*Be sure not to damage the vastus intermedius, medialis, and lateralis muscle of the quadriceps femoris or the rectus femoris. There is really no need to grab or even touch these muscles.
*DO NOT TOUCH the FEMORAL NERVE
Dissect away the nerve by grabbing the adipose tissue that lies next to it. Pull this tissue laterally from the vein and artery and the nerve will follow as it is embedded in this tissue. As the nerve is pulled laterally, blunt dissect the fascia by placing the other dumonts, point down, against the artery and opening and closing them. The vessels are very superficial so be sure not to dig into the underlying muscles. After the nerve is separated, use the dumonts to separate the fascia holding the vessels to the muscles. Keep the dumonts closed and slip the dumonts dorsal to the vessels. As the tip of the dumonts appears on the other side of the vein, open them to blunt dissect the fascia. Keep the dumonts dorsal to the vessel and grab the first suture. Put the suture into the dumonts and pull the suture back through the opening made between the vessels and the underlying muscles. Again, there is no need to damage any surrounding muscle.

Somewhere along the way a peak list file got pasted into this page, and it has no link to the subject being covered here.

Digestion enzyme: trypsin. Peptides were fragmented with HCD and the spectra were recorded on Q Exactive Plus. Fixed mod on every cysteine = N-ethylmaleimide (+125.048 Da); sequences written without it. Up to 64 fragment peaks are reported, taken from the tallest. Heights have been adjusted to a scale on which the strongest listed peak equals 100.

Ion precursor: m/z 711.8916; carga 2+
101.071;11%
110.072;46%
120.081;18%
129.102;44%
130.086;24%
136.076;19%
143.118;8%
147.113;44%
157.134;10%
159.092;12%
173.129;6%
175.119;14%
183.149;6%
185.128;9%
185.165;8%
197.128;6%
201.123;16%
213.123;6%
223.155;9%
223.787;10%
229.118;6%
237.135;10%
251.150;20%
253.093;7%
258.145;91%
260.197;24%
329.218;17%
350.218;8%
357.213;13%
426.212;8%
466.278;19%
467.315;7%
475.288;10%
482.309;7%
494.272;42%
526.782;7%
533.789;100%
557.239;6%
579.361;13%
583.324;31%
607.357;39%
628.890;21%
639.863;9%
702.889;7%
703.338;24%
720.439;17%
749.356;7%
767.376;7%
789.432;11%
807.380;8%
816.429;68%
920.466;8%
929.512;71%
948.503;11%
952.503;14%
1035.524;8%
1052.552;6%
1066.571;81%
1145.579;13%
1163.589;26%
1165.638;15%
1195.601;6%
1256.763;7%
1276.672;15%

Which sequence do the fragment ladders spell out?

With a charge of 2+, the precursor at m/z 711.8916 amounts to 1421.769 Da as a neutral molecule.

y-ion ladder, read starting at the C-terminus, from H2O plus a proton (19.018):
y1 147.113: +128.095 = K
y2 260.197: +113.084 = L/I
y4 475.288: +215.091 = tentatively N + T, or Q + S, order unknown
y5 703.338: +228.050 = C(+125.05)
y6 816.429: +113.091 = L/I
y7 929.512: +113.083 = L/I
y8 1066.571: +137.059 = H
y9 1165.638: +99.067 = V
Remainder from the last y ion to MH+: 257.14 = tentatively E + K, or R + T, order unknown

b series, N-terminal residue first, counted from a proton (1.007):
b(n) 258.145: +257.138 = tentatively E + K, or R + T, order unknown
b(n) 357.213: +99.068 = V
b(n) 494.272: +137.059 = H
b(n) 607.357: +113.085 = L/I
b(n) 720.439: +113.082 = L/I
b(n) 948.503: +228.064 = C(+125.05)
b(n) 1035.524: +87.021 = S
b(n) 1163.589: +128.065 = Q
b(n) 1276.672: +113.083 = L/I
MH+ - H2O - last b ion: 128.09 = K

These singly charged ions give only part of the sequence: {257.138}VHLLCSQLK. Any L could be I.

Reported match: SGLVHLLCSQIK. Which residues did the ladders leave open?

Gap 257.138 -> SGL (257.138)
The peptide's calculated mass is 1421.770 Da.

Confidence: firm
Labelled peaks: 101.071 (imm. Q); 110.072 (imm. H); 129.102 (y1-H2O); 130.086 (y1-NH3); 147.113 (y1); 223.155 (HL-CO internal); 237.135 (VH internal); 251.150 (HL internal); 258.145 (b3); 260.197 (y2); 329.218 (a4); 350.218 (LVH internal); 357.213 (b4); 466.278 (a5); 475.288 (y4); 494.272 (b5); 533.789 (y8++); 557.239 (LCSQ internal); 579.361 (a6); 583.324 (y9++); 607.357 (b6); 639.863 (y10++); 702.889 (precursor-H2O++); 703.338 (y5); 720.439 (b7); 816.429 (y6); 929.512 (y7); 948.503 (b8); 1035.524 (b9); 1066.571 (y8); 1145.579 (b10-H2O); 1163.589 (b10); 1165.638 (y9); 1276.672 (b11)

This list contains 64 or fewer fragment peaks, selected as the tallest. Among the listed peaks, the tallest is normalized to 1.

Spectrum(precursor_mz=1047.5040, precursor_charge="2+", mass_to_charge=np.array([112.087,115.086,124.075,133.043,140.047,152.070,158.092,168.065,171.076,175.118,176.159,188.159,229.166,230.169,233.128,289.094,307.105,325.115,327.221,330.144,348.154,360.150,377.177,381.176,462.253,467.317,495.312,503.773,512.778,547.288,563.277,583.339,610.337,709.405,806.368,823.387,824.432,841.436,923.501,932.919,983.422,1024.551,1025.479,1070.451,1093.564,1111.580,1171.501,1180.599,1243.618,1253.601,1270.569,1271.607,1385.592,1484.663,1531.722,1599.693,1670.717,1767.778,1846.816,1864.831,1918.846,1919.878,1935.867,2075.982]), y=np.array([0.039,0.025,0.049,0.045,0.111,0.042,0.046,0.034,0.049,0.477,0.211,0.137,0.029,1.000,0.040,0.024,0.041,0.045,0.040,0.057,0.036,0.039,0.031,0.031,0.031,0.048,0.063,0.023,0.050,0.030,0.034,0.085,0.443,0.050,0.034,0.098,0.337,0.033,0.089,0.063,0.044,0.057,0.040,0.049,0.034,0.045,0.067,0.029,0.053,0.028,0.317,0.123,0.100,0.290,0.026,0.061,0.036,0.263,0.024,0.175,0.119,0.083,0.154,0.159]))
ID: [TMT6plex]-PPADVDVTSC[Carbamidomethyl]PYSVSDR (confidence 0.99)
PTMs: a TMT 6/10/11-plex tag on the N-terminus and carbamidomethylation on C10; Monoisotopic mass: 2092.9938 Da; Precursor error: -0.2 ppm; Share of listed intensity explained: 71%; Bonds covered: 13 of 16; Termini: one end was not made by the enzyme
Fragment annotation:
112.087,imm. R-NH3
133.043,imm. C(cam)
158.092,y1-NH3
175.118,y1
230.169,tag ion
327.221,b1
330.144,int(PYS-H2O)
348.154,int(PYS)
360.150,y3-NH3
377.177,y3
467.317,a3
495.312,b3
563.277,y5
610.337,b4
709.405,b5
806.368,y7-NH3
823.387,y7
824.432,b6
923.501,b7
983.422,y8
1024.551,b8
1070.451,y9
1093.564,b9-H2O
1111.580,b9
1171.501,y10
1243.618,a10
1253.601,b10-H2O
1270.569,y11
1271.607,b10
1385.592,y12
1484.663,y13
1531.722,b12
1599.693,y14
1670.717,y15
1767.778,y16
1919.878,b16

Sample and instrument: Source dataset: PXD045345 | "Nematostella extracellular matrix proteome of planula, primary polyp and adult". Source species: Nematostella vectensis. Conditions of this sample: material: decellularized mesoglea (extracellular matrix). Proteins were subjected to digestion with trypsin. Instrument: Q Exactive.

Put a total of 3, 6-0 sutures around the vein and artery. Suture 1 is the most proximal to the abdominal muscles. Tie a knot but leave it loose and hemostat it off. The concave edge of the hemostat should rest on the animal’s abdominal cavity. Suture 2 is the most distal in location. This suture can be tied off immediately ligating the vessels and hemostated, again concave side down. The distal and proximal sutures are used to pull the vessels taut (to prevent blood loss) and lift them a bit to aid in catheter insertion. Suture 3 is a catheter support suture. Place this suture between the distal and proximal sutures. Tie a loose knot that will be used to secure the catheter inside the vessel after insertion. After the sutures are secure, identify the artery by the thick vessel wall. It is very white. Make a small incision on the top of the artery using the microscissors. Make this hole close to the distal suture so there is an ample amount of artery for the initial catheter insertion. Use the dumonts to open the hole by placing one end of the dumonts into the arterial vessel lumen and closing them over the vessel wall. Be sure the middle suture is proximal to the arterial hole so it can be used to hold the catheter in place after initial insertion. While holding the arterial wall push the catheter into the lumen while pulling the vessel over the catheter. Lightly tie down the middle support suture to hold the catheter in place. Release the proximal hemostat. This release will loosen the proximal suture and reopen the suture around the vessels. At this point, the arterial pressure should push blood back into the catheter. Pulsating blood should be visible in the catheter. Hold the vessels around the catheter with one dumont and use the other to push the catheter into the vessel about 4-5mm. Holding the vessel around the catheter helps to prevent tearing of the artery. The tip of the catheter should rest just beneath the internal oblique and transverse abdominus muscles. For blood clot prevention in the arterial line, withdraw blood into the catheter and push it back into the mouse several times to infuse heparinized fluid. Repeat this procedure for the other leg for bilateral femoral artery cannulation. Hook the animal up to the physiological parameter monitor, i.e. the BPA-400 analyzer and flush the arterial lines. Put 1 or 2 drops of sterile saline into the surgical opening to keep the surrounding tissue moist. Be sure to keep this area saturated throughout the procedure. Place a sterile field dressing over the animal throughout the procedure to help maintain sterility.